© 2024 University of Missouri - KBIA
Play Live Radio
Next Up:
0:00 0:00
Available On Air Stations

Utilities in Nebraska, Missouri delay coal power plant closures, mirroring nationwide trend

Some of the Midwest's coal-burning power plants emit the highest rates of pollution in the country.
Crysta Henthorne
Some of the Midwest's coal-burning power plants emit the highest rates of pollution in the country.

Plans to stop burning coal next year at the North Omaha Station, a chief supplier of electricity to the region, likely won’t happen on schedule.

Instead, the Omaha Public Power District (OPPD) wants North Omaha Station, one of the country’s top emitters of nitrogen oxide and sulfur oxide, to keep operating until 2026.

OPPD said the delayed closure was unavoidable but disappointed those who expected the utility to make good on a pledge to stop burning coal at North Omaha Station by the end of 2023.

North Omaha Station joins several power plants across the country whose owners had pledged to stop burning coal but now recently required extensions due to factors ranging from the consequences of overseas wars to a backlog of necessary studies by regional grid operators before closing power generators.

Brad Underwood, OPPD’s vice president of system transformations, said the utility that serves 855,000 people in Omaha and 13 surrounding counties plans to stick to its goal of net zero emissions by 2050.

“It's just going to take us more time to get these things done,” Underwood said.

It amounts to a frustrating no-win scenario for Eric Williams, director of the OPPD board. Williams leads the board and represents the district where the North Omaha Station is located – a predominantly black neighborhood.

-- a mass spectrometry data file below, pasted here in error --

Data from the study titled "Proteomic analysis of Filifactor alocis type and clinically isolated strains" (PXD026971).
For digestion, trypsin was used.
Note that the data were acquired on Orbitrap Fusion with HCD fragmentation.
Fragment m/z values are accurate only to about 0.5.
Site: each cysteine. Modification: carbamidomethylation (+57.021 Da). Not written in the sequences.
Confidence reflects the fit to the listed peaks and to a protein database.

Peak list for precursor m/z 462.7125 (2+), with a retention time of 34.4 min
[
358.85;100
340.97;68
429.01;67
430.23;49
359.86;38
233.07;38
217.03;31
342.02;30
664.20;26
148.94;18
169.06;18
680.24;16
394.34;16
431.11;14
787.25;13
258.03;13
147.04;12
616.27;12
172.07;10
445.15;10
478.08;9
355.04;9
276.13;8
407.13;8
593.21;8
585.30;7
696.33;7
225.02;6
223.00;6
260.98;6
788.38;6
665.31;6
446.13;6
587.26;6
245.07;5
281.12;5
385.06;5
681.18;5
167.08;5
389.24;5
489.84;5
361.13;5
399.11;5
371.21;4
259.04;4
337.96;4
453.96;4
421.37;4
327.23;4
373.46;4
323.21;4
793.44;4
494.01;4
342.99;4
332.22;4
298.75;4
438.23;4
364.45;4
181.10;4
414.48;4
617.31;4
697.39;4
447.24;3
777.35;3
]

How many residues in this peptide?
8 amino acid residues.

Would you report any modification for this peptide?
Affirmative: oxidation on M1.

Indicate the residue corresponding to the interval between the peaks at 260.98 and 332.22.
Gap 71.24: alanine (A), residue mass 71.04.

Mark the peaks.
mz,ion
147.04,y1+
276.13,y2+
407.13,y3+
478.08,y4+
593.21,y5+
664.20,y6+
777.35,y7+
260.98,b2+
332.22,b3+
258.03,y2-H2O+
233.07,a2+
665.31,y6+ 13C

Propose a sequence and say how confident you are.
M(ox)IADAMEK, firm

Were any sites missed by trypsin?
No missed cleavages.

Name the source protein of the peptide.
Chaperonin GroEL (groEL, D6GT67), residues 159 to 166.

He recently held meetings with the community seeking their feedback on the plan.

"They expressed they were concerned that this would mean continued emissions in North Omaha," Williams said. "The coal operations there have higher levels of emissions in one part of town than other parts of Omaha and people expressed concerns about how we're balancing our mission."

The chief cause for extending North Omaha Station’s coal-burning life is because the Southwest Power Pool — the regional operator of the Midwest’s power grid — has a backlog of studies meant to ensure that a utility’s decision to close coal plants and transitioning to renewable energy sources won’t sacrifice the reliable supply of electricity to customers.

Federal rules require such studies — called interconnection studies — before renewable energy projects like wind and solar generators can connect to the electric grid.

SPP is currently studying 510 renewable energy projects that represent a combined 100 gigawatts of power. That means initiatives like retiring North Omaha Station have to wait while the grid operator catches up.

"The timing at which we want to make this transition is being significantly challenged by the circumstances we're in," Underwood said. "The primary struggle is the speed of the interconnection study."